Blast from the Past: A Brief Biography of Tersil Obriot
Editor’s note: At the initiative of ALBA board member Chris Brooks, who maintains the online biographical database of US volunteers in Spain, the ALBA blog will be regularly posting interesting articles from historical issues of The Volunteer, annotated by Chris. For Lincoln Brigade volunteers, their time in Spain was not an isolated event but rather tied in with a lifetime of progressive activism. Tersil Obriot 1 was a committed labor organizer in the Detroit auto industry who remained active in the movement despite harassment from the FBI in the decades following World War II.
A Brief Biography of Tensil Obriot
[Originally published in The Volunteer, Volume 9, No. 2, May 1987.]
Tensil Obriot was born in Tunelton, Pennsylvania on October 3, 1902. In his late teens and early twenties he worked in the coal mines in the vicinity of Pittsburgh. It was during this period that his views on organized labor were beginning to develop. He moved to Detroit in 1924 and soon after got a job at Ford Motor Company.
Tensil became increasingly involved in trying to organize the auto industry. He helped organize and participated in many a hunger march. I’ve heard from men who were with him at such events who stated that Tensil took many a beating while marching for the cause he believed in. He was in the hunger march on March 7, 1932, and was fired from Ford because he later identified the four men who were killed during the march.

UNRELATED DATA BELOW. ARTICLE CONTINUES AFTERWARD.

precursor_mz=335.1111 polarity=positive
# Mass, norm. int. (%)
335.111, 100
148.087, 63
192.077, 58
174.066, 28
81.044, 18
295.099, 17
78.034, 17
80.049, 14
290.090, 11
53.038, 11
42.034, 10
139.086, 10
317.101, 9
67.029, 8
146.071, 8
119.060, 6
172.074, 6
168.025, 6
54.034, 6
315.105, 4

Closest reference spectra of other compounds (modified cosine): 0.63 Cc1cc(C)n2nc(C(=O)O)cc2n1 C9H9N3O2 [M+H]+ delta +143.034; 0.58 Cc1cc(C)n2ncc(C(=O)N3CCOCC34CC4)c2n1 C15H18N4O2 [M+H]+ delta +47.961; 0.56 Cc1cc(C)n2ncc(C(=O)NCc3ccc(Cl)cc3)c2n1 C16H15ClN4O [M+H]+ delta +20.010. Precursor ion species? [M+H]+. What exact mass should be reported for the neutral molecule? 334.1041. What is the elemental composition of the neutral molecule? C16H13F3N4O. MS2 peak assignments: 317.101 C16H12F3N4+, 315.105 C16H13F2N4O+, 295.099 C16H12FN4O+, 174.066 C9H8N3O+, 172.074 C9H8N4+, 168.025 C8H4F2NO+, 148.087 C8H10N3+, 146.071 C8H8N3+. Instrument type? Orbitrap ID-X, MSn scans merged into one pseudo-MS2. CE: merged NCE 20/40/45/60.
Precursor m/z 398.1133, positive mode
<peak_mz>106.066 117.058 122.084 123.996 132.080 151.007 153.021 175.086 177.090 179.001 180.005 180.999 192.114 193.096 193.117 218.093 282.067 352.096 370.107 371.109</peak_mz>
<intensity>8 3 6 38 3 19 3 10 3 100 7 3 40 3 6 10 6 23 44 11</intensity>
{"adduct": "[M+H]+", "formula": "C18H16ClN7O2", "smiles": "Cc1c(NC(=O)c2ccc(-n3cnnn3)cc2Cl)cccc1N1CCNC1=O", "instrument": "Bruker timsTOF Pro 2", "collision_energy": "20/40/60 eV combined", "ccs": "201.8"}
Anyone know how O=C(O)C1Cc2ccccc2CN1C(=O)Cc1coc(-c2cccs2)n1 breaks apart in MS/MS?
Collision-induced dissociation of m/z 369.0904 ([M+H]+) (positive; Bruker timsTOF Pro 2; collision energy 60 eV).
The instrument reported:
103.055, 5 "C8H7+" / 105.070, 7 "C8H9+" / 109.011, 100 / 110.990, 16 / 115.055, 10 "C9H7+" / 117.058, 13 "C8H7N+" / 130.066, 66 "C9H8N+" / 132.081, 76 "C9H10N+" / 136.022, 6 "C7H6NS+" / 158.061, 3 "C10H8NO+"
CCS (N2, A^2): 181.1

I have learned that some time after he was fired, and before he went to Spain, he visited Russia. Tensil experienced first-hand what it was like working in a communist factory, and he even spent some time in Siberia.
Tensil was home at the outbreak of the Spanish Civil War. He left Detroit, and told no one, not even his family, that he was going to fight Fascism in Spain. After returning from Spain Tensil was once again active in organizing labor. He helped organize Great Lakes Steel.
Although he was blacklisted by Ford because of his previous activities, he was rehired by Ford in 1943 due to the labor shortage in World War II. He retired in 1968 after working a total of 33 years at Ford.
During the cold war years of the late 40’s and early 50’s, Tensil, like so many other people, was badgered by the FBI and was subpoenaed to appear before a federal court because of his previous activities. In 1963 he marched in Washington with Dr. Martin Luther King.
Tensil Obriot was one of the most unselfish, generous patient men I ever knew. It was a privilege to know him and I will treasure my memories of him until the end of my days.
1. This article refers to Obriot as “Tensil” rather than “Tersil” as is listed in the ALBA database and on a return roster.